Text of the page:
The Iranian government was accused Monday of ordering the 1983 terrorist bombing that ripped through a U.S. Marine barracks in Beirut, Lebanon, and killed 241 Marines.

The explosion was part of a larger plot to drive all Americans out of Lebanon, said a lawyer representing 153 families suing Iran for more than $2 billion in damages.

The suicide truck bombing was blamed on the militant Muslim group Hezbollah, which was supported by Iran. The plaintiffs' Attorney Thomas Fortune Fay said evidence showed the Iranian government acted alone, and that its late supreme cleric, Ayatollah Ruhollah Khomeini, and other top leaders ordered, authorized and executed the bombing.

"The political purpose of the attack was to remove the United States as a factor from Lebanon," Fay said in his opening statement to U.S. District Court Judge Royce C. Lamberth, who is hearing the case without a jury.

Representatives of neither the Iranian nor the U.S. government responded to the plaintiffs' arguments. In the absence of diplomatic relations between Iran and the United States, oversees Iranian property and other holdings in the country and Pakistan is in charge of other Iranian interests.

A truck carrying more than 2,000 pounds of explosives sped past a sentry post and exploded outside the Beirut barracks in the early hours of Oct. 23, 1983, as many servicemen slept.

Retired Adm. James Lyons, who was deputy chief of naval operations in 1983, testified about an intercepted message from the Iranian ambassador to Syria, who told Iranian officials "to take spectacular action against the U.S. Marines" in Beirut.

"If there was ever a 24-karat gold document, this was it," Lyons said.

Robert Baer, a former CIA agent who spent more than two decades collecting "outstanding intelligence" on the attack, said Iran planned to stamp out the U.S. presence in Lebanon by killing American diplomats and servicemen and kidnapping its civilians. He dismissed any suggestions that Hezbollah played a role in the attacks.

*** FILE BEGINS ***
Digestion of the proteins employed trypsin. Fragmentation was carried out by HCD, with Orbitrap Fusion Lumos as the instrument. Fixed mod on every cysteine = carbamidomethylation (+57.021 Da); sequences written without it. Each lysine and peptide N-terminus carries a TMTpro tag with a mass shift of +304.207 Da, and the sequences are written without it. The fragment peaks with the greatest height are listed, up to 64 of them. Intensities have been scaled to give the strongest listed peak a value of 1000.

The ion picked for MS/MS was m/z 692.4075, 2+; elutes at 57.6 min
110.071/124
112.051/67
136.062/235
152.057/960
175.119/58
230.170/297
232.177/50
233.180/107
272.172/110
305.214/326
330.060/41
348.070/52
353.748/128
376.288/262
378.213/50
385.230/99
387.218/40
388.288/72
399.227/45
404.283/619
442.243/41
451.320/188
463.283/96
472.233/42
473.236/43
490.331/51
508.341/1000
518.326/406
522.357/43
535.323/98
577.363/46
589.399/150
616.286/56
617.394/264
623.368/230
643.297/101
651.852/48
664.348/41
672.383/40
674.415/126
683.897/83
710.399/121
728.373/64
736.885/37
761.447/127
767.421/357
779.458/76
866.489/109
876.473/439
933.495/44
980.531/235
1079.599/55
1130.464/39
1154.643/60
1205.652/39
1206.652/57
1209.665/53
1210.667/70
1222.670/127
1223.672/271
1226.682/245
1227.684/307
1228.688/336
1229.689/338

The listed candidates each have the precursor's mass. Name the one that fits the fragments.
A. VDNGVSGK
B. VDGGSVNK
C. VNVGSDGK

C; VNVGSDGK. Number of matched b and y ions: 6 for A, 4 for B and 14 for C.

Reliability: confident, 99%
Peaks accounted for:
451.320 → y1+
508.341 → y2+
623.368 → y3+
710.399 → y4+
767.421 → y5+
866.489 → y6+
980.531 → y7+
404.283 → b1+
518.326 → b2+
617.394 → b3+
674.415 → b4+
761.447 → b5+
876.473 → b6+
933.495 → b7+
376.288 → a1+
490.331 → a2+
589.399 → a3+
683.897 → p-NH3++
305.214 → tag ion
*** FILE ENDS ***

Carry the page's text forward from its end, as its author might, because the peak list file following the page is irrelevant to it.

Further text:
"The terrorist operations were funded directly by Iran and didn't even go through Hezbollah," he said in video testimony.

The Marines killed and wounded in the attack were part of a multinational peacekeeping mission. President Reagan ordered the troops withdrawn from Lebanon a few months after the bombing, during which attackers hit other U.S. and allied targets.

The lawsuit against Iran was filed under a 1996 U.S. law that allows Americans to sue nations that the State Department considers sponsors of terrorism for damages suffered in terrorist acts.

In an opinion last year, Lamberth said the law could be applied to American servicemen under certain circumstances.

The case was expected to last about two days.

Deborah Peterson, lead plaintiff in the case, lost a brother in the Beirut explosion.

She said the lawsuit is intended to hold Iran responsible for its actions and "possibly deter terrorism in the future." She said she hopes to collect compensation but mainly wants "Iran to hurt the way they've made us hurt."

Steven Perles, another family attorney, said any judgment the families win could be awarded from Iranian assets frozen in U.S. accounts and businesses. He said experts estimate that Iran could have $4 billion to $6 billion in such investments.